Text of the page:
But perhaps, like me, you still want a textbook to offer your students as a one-stop resource for the material you'll be thinking together about in the course. For me, the most important function of the textbook is providing homework problems for my (college) students to use to practice. I also want the mathematical progression of ideas to be recorded somewhere that the students can easily access.
So what makes a good textbook?
At the least, it needs to:
- do the math properly,
- be written in good pedagogical style,
- provide problems that progress from simple (so the students who want to learn the ideas through the problems can) to deeply thought-provoking, including problems that address whatever twists and turns can come up with the material.
- ?? (What other criteria would you add?)
I told my pre-calc students I'd help them get print copies of one of the open source books I listed, with just the sections they'll need included. But I'm not particularly happy with either one. One thing I do like is that the personalities of the author teams shine through in both of them. (1 pedagogical point earned.)
Here are a few of the things I noticed:
Stitz and Zeager seem to be going for better mathematical reasoning than the commercial textbooks. On page 11:
... the distance formula. Mostly I like what they're doing here. (Many texts treat it as separate from the Pythagorean theorem, which makes me cringe.) But I would not ask 'Do you remember why ...' here. I'd ask if they know why, understand why, or can figure out why. Remembering is for factoids, and why questions should not be thought of as having that sort of answer. I'm reminded of my post on teaching for understanding. Just as the word 'understand' can have deeper and shallower meanings, so can the word 'why'.
Also the use of 'extract' is a bit archaic. It refers to the process used before calculators (bc?) for finding square roots. Nowadays we 'take' the square root of both sides.
Lippman & Rasmussen are probably less likely to include an archaic term like 'extract', but they have other problems. On page 158, in a list of 6 vocabulary words referring to polynomials, they include:
A term of the polynomial is any one piece of the sum, that is any aixi. Each individual term is a transformed power function.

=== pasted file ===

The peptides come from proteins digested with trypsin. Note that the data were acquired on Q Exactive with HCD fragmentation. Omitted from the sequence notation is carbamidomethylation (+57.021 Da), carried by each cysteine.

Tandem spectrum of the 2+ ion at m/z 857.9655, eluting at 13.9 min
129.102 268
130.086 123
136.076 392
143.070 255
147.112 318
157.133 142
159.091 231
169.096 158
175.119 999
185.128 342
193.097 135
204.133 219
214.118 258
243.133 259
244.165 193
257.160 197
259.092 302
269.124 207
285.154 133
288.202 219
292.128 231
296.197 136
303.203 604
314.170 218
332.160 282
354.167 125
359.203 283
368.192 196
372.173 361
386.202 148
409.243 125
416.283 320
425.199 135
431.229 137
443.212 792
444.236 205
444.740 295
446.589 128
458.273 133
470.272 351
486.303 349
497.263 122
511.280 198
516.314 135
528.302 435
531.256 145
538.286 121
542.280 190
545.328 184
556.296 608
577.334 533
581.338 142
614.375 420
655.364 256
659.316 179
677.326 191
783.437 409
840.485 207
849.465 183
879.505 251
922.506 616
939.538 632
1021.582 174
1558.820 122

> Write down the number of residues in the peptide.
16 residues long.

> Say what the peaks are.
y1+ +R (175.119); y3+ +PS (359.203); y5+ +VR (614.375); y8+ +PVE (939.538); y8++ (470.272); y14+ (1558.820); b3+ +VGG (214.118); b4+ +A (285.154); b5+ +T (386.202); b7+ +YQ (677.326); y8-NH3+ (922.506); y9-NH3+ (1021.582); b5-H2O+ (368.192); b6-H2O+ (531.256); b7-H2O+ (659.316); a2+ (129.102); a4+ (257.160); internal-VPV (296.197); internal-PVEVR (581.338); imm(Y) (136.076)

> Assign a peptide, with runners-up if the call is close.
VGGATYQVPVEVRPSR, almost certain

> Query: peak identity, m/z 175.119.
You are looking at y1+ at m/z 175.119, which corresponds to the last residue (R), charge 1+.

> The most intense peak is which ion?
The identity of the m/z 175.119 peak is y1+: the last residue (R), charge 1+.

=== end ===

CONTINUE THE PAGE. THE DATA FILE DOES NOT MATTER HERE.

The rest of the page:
Does 'piece' do anything to define 'term'? When I'm teaching, I sometimes say 'chunk' myself, but I think we do this because we see the terms as standing separately. Our students don't yet see that. So I try to always add in something more helpful like 'terms are separated by a plus or minus'. If you're going to define things in a math book, your definition must give more information than the original word did. 'Any aixi' does that, by example, but a definitional phrase would be helpful.
On the next page, they say:
For any polynomial, the long run behavior of the polynomial will match the long run behavior of the leading term.They give no indication of why this is true. I do not want to encourage students to think of math as a bunch of little bits and pieces strung together with no rhyme or reason. Really, it's just the opposite - one huge coherent edifice, full of beauty and mystery. I want students to try to figure out things like long run behavior, based on what they already know.
From the little bit of checking I've done, I'm guessing I prefer having students use the Stitz & Zeager, even though the Lippman & Rusmussen may have more cool problems. I like how Stitz and Zeager write, and the feel they give is usually one of reasoning things out. I'll go with it, and maybe I can send them my suggestions for improvements. (Yeay for open source.)
Thinking about all this makes me want to write my own textbook. That's probably way more work than I want to take on, but I do like writing about math. Maybe some day...